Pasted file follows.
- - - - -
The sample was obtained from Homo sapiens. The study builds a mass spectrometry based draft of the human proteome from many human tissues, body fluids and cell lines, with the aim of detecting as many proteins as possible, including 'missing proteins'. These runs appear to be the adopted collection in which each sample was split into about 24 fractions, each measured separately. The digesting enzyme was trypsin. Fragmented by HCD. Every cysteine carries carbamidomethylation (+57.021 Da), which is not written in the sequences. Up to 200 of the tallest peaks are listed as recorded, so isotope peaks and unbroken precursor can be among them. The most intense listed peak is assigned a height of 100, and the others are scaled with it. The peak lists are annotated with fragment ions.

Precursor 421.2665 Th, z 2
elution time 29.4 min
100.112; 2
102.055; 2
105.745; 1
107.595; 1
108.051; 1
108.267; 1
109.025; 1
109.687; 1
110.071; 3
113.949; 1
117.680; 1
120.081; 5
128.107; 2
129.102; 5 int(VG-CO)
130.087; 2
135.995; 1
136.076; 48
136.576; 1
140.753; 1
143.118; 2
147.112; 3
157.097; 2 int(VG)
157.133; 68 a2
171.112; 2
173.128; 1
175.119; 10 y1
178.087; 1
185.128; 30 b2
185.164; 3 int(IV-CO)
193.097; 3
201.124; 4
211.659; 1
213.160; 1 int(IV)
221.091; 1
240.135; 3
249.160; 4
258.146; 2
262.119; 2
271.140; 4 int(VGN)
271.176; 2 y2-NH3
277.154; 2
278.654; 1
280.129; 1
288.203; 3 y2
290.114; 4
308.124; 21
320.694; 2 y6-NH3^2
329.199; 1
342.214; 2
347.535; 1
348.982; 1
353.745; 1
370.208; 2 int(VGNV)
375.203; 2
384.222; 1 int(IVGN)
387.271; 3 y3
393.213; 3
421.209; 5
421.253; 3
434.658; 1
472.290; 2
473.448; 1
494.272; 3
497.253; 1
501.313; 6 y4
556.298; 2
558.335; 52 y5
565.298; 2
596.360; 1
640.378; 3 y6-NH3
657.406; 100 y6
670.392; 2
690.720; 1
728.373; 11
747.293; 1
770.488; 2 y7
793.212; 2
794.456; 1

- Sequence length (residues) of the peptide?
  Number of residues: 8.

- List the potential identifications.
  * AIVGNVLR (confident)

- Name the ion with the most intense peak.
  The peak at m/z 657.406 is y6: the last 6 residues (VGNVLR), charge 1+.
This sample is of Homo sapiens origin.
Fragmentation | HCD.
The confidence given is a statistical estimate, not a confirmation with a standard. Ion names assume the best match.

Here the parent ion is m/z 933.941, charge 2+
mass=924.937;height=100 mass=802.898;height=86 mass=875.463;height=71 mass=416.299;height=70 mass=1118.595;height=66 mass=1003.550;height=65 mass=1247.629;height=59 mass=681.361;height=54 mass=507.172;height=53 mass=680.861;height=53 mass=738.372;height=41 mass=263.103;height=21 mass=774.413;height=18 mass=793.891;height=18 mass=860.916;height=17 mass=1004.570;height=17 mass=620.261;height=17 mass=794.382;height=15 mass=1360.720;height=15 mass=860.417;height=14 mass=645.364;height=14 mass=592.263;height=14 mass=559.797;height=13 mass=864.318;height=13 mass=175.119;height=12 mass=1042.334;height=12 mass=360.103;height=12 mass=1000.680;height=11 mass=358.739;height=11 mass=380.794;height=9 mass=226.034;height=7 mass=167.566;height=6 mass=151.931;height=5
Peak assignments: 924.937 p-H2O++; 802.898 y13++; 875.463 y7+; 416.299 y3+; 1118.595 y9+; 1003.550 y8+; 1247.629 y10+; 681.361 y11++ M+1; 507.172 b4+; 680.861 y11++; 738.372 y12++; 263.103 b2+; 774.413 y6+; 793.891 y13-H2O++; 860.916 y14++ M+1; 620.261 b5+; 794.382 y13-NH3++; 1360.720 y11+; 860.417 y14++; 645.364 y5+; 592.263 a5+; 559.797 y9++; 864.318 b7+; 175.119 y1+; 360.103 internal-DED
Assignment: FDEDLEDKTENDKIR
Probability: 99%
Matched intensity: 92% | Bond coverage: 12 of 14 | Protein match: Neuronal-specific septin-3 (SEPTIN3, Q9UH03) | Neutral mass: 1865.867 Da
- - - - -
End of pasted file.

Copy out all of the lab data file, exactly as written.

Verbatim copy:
The sample was obtained from Homo sapiens. The study builds a mass spectrometry based draft of the human proteome from many human tissues, body fluids and cell lines, with the aim of detecting as many proteins as possible, including 'missing proteins'. These runs appear to be the adopted collection in which each sample was split into about 24 fractions, each measured separately. The digesting enzyme was trypsin. Fragmented by HCD. Every cysteine carries carbamidomethylation (+57.021 Da), which is not written in the sequences. Up to 200 of the tallest peaks are listed as recorded, so isotope peaks and unbroken precursor can be among them. The most intense listed peak is assigned a height of 100, and the others are scaled with it. The peak lists are annotated with fragment ions.

Precursor 421.2665 Th, z 2
elution time 29.4 min
100.112; 2
102.055; 2
105.745; 1
107.595; 1
108.051; 1
108.267; 1
109.025; 1
109.687; 1
110.071; 3
113.949; 1
117.680; 1
120.081; 5
128.107; 2
129.102; 5 int(VG-CO)
130.087; 2
135.995; 1
136.076; 48
136.576; 1
140.753; 1
143.118; 2
147.112; 3
157.097; 2 int(VG)
157.133; 68 a2
171.112; 2
173.128; 1
175.119; 10 y1
178.087; 1
185.128; 30 b2
185.164; 3 int(IV-CO)
193.097; 3
201.124; 4
211.659; 1
213.160; 1 int(IV)
221.091; 1
240.135; 3
249.160; 4
258.146; 2
262.119; 2
271.140; 4 int(VGN)
271.176; 2 y2-NH3
277.154; 2
278.654; 1
280.129; 1
288.203; 3 y2
290.114; 4
308.124; 21
320.694; 2 y6-NH3^2
329.199; 1
342.214; 2
347.535; 1
348.982; 1
353.745; 1
370.208; 2 int(VGNV)
375.203; 2
384.222; 1 int(IVGN)
387.271; 3 y3
393.213; 3
421.209; 5
421.253; 3
434.658; 1
472.290; 2
473.448; 1
494.272; 3
497.253; 1
501.313; 6 y4
556.298; 2
558.335; 52 y5
565.298; 2
596.360; 1
640.378; 3 y6-NH3
657.406; 100 y6
670.392; 2
690.720; 1
728.373; 11
747.293; 1
770.488; 2 y7
793.212; 2
794.456; 1

- Sequence length (residues) of the peptide?
  Number of residues: 8.

- List the potential identifications.
  * AIVGNVLR (confident)

- Name the ion with the most intense peak.
  The peak at m/z 657.406 is y6: the last 6 residues (VGNVLR), charge 1+.
This sample is of Homo sapiens origin.
Fragmentation | HCD.
The confidence given is a statistical estimate, not a confirmation with a standard. Ion names assume the best match.

Here the parent ion is m/z 933.941, charge 2+
mass=924.937;height=100 mass=802.898;height=86 mass=875.463;height=71 mass=416.299;height=70 mass=1118.595;height=66 mass=1003.550;height=65 mass=1247.629;height=59 mass=681.361;height=54 mass=507.172;height=53 mass=680.861;height=53 mass=738.372;height=41 mass=263.103;height=21 mass=774.413;height=18 mass=793.891;height=18 mass=860.916;height=17 mass=1004.570;height=17 mass=620.261;height=17 mass=794.382;height=15 mass=1360.720;height=15 mass=860.417;height=14 mass=645.364;height=14 mass=592.263;height=14 mass=559.797;height=13 mass=864.318;height=13 mass=175.119;height=12 mass=1042.334;height=12 mass=360.103;height=12 mass=1000.680;height=11 mass=358.739;height=11 mass=380.794;height=9 mass=226.034;height=7 mass=167.566;height=6 mass=151.931;height=5
Peak assignments: 924.937 p-H2O++; 802.898 y13++; 875.463 y7+; 416.299 y3+; 1118.595 y9+; 1003.550 y8+; 1247.629 y10+; 681.361 y11++ M+1; 507.172 b4+; 680.861 y11++; 738.372 y12++; 263.103 b2+; 774.413 y6+; 793.891 y13-H2O++; 860.916 y14++ M+1; 620.261 b5+; 794.382 y13-NH3++; 1360.720 y11+; 860.417 y14++; 645.364 y5+; 592.263 a5+; 559.797 y9++; 864.318 b7+; 175.119 y1+; 360.103 internal-DED
Assignment: FDEDLEDKTENDKIR
Probability: 99%
Matched intensity: 92% | Bond coverage: 12 of 14 | Protein match: Neuronal-specific septin-3 (SEPTIN3, Q9UH03) | Neutral mass: 1865.867 Da